Tonight the Mets return to Citi Field, banged up and bruised, but still only a game and a half behind the first place Phillies. Their next 13 games are to be played exclusively against the Washington Nationals, Florida Marlins and Pittsburgh Pirates. These opponents have a combined record of 53-79. The Mets must take advantage of this opportunity so that the next time the Phillies come to Citi Field on June 9, it’ll be them looking up at the Mets in the standings and not vice versa.
We’re all aware that the Marlins have defeated the Mets each of the last two season finales to quell their playoff hopes. But it’s been the Nationals who have given the Mets fits in September, causing those season finales to be more meaningful than they should have been. Over the past two seasons, the Mets are a combined 3-7 against Washington after that notorious “17 games left in the season” point. Just splitting those ten games could have put the Mets in the playoffs in one of those seasons, and perhaps both years. The Mets must not take the Nationals lightly. Winning these games in May could take some pressure of the team in September. The Mets must not go into September saying “what if we had beaten the Nats in those games in May?”
Regardless of the makeshift lineup put together by Jerry Manuel in this series, the Mets should be able to handle the Nats. I say “should” because these Mets have been making too many mistakes on the basepaths and far too many errors in the field. As long as they can keep the mental and physical errors down to a minimum, they shouldn’t have any problem defeating the 13-30 Nationals. After all, these Nats are playing so poorly that last year’s Nats would be itching to play them.
Following the Nationals series, the Marlins will be coming to Citi Field. These are clearly not the same Marlins that took two out of three from the Mets during the first week of the season. That Marlins team had everything clicking at once. Their young pitching staff was complementing their strong hitting perfectly and they stormed out of the gate to an 11-1 record. Where have the Fish gone since then? They’ve been swimming in the opposite direction to the tune of a 9-24 record. If not for the lowly Nationals, the Marlins would be bringing up the rear in the NL East.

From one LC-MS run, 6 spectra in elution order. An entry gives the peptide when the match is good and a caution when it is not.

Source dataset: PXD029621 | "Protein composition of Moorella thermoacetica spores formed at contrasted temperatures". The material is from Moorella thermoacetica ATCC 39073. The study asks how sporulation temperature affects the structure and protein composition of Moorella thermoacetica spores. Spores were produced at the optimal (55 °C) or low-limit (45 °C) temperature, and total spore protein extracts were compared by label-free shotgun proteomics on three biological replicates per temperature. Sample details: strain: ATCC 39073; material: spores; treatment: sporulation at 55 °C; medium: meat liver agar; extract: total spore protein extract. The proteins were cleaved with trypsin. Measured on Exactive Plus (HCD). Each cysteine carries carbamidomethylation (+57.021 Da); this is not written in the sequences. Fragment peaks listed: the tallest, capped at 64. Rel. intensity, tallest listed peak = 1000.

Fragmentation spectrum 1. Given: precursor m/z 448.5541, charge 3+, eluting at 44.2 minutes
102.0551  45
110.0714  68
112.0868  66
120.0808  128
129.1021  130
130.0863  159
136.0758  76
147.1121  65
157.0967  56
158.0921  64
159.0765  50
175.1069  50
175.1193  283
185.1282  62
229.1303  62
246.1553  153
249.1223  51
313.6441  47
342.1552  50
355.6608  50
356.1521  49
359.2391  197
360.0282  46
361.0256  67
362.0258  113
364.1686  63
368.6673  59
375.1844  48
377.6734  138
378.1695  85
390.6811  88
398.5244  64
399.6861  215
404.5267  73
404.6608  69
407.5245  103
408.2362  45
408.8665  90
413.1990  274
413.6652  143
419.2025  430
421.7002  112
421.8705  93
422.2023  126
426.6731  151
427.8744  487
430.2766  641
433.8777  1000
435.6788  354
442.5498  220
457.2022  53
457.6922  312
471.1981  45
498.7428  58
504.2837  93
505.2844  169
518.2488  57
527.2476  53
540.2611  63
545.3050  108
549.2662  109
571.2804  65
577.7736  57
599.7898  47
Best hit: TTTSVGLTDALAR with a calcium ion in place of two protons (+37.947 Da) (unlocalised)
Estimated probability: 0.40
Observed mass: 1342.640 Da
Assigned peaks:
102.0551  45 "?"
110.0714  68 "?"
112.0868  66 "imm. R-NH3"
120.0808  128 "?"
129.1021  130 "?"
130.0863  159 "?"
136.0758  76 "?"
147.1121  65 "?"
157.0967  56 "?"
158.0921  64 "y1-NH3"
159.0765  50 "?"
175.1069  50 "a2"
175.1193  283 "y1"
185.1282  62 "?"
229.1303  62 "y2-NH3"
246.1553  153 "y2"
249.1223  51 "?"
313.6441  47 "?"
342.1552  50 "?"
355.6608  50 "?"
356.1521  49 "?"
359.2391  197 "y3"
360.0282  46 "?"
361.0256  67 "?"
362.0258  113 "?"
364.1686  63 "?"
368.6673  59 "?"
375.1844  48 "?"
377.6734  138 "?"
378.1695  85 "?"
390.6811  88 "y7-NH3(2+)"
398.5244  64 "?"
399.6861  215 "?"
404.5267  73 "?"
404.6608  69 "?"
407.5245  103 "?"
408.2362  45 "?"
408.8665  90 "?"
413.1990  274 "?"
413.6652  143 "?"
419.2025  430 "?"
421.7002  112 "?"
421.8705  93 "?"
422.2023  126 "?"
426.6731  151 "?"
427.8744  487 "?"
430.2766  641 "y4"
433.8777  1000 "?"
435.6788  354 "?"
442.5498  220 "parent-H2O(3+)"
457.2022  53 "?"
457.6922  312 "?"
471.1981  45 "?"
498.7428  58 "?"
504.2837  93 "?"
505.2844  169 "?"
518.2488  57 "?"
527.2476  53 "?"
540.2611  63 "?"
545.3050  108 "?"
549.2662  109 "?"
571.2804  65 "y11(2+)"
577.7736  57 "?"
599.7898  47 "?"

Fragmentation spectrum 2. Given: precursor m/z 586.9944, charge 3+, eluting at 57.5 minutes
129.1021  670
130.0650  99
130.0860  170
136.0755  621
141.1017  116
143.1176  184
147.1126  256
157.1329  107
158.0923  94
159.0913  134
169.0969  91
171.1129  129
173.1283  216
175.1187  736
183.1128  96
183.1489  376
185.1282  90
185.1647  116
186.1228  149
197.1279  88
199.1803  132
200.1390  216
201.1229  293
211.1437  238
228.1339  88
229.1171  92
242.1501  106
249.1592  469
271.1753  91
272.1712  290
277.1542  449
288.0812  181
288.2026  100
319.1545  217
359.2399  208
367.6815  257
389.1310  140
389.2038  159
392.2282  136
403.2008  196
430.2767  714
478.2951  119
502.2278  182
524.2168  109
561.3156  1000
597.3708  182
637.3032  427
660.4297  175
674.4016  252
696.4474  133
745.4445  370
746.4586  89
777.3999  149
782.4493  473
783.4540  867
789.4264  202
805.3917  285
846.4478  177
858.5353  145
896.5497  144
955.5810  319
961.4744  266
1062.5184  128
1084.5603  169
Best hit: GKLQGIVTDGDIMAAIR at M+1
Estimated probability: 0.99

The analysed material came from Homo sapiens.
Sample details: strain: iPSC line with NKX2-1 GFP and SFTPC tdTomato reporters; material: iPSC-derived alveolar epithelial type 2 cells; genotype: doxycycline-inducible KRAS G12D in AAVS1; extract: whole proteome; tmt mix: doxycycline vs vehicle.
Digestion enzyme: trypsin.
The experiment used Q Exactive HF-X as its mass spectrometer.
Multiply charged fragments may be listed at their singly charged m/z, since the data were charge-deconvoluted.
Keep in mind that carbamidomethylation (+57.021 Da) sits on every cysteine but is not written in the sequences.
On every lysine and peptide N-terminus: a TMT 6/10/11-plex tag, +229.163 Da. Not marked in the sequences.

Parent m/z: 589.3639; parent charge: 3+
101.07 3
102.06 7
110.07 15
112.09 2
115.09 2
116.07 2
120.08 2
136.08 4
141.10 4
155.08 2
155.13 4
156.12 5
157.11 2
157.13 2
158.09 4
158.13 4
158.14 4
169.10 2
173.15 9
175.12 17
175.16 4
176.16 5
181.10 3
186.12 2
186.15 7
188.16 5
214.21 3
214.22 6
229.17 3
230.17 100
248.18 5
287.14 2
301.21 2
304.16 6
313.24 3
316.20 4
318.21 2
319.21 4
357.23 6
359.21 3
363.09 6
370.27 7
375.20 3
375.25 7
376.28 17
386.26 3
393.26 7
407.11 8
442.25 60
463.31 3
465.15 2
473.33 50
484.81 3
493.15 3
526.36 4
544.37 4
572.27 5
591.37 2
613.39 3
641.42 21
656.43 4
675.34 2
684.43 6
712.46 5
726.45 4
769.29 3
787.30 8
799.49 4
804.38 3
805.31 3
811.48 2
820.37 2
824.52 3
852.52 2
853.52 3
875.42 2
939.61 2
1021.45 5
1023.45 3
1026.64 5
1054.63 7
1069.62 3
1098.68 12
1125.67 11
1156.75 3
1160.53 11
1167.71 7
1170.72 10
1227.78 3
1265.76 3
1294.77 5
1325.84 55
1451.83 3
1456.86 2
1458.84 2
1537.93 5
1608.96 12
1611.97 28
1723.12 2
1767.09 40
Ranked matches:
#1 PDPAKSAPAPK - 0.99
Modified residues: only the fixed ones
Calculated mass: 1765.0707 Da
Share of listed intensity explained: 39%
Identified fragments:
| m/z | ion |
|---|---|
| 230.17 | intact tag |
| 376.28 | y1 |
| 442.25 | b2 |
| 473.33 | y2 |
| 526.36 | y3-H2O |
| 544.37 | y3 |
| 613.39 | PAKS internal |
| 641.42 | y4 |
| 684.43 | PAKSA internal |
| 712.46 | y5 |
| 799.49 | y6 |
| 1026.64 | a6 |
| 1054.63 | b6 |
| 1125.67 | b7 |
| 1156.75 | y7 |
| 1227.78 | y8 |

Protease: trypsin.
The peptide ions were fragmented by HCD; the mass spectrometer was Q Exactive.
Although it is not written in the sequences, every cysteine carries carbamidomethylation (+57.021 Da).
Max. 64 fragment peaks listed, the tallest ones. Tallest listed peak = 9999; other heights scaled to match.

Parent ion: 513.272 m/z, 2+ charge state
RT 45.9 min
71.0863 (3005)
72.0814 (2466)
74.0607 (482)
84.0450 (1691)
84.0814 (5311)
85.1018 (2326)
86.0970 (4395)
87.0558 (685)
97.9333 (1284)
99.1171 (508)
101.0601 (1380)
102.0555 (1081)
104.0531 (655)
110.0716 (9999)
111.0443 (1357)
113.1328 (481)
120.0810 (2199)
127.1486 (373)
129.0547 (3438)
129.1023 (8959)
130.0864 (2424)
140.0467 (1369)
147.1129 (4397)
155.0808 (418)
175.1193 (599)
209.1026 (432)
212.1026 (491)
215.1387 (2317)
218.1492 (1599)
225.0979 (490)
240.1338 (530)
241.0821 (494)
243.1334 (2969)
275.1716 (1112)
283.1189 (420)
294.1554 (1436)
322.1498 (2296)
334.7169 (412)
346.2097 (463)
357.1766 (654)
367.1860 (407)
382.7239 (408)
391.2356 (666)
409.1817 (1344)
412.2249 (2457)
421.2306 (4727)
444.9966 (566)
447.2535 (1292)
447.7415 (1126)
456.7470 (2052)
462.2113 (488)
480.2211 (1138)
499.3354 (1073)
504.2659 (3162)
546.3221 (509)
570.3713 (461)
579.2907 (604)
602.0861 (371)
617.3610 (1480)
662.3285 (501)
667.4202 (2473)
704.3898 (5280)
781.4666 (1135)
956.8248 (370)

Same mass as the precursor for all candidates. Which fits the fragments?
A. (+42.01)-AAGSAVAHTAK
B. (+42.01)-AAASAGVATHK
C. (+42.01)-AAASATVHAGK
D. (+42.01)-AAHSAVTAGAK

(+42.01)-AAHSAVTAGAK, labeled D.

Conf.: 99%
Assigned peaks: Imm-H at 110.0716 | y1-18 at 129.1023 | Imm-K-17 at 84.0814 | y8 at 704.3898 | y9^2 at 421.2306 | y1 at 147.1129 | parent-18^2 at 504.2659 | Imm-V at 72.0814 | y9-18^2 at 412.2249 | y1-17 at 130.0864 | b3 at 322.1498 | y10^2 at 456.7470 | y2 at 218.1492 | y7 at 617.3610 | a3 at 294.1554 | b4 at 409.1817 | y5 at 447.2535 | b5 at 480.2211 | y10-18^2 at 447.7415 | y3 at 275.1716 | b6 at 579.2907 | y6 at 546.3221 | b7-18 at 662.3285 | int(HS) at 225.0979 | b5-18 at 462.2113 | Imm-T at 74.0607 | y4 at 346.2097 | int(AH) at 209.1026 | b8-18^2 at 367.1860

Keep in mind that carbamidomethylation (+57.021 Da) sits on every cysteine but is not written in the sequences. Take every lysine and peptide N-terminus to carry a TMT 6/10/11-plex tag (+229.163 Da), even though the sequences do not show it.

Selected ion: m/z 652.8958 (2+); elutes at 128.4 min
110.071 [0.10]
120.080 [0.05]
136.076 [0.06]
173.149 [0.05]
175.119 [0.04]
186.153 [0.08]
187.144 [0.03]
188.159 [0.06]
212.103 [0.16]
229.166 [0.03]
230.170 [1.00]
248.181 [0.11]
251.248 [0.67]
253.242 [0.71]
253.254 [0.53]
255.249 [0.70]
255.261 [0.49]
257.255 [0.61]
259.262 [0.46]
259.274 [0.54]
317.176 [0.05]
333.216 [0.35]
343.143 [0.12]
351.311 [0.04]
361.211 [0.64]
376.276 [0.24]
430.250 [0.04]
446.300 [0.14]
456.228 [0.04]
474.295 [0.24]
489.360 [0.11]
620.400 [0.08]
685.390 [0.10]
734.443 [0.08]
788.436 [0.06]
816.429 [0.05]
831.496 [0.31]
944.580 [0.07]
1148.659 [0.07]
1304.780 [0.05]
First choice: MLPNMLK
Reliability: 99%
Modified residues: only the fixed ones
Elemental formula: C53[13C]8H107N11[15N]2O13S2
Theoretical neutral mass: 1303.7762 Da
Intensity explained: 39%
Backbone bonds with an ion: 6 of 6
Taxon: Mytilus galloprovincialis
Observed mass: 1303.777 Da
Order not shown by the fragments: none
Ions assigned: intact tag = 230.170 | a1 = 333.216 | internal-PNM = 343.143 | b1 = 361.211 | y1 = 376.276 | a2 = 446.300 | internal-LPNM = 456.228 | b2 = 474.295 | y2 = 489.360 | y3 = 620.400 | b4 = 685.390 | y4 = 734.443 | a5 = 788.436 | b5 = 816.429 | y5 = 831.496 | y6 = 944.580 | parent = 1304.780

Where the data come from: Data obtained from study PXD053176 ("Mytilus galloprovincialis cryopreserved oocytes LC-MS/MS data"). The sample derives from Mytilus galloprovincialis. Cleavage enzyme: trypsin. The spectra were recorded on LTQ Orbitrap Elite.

After the Marlins, the next course to be served on the Mets’ plate will be the Pittsburgh Pirates. They have the best record of the trio at 20-24. Although they have been playing better of late, the Mets had no trouble handling them at Citi Field earlier this month, sweeping them in a three-game series. PNC Park has been a difficult park for the Mets to play in over the past few seasons, so if the Mets are going to lose or split a series in this 13-game stretch, it could be this one. Fortunately, Johan Santana and Mike Pelfrey are scheduled to pitch in this series, so the series remains winnable.
The two-week period of opponents with losing records ends with a series in Washington. Don’t expect the Nationals to be any better then than they are now.
If the Mets can play fundamentally solid baseball, there’s no reason to believe that they can’t win nine or ten of these 13 games. During this two-week stretch, the Phillies will be going out west to face the Padres (with Jake Peavy scheduled to pitch one of the games) for three games and the Dodgers for four. After their West Coast trek, they close out their road trip with three games at Citi Field. The Mets have a great opportunity to be in first place by the time the Phillies make their cross-country trip to New York. They must not look past their supposedly inferior opponents, but at the same time, they should take full advantage of their light schedule. It all starts tonight. Let’s get it done!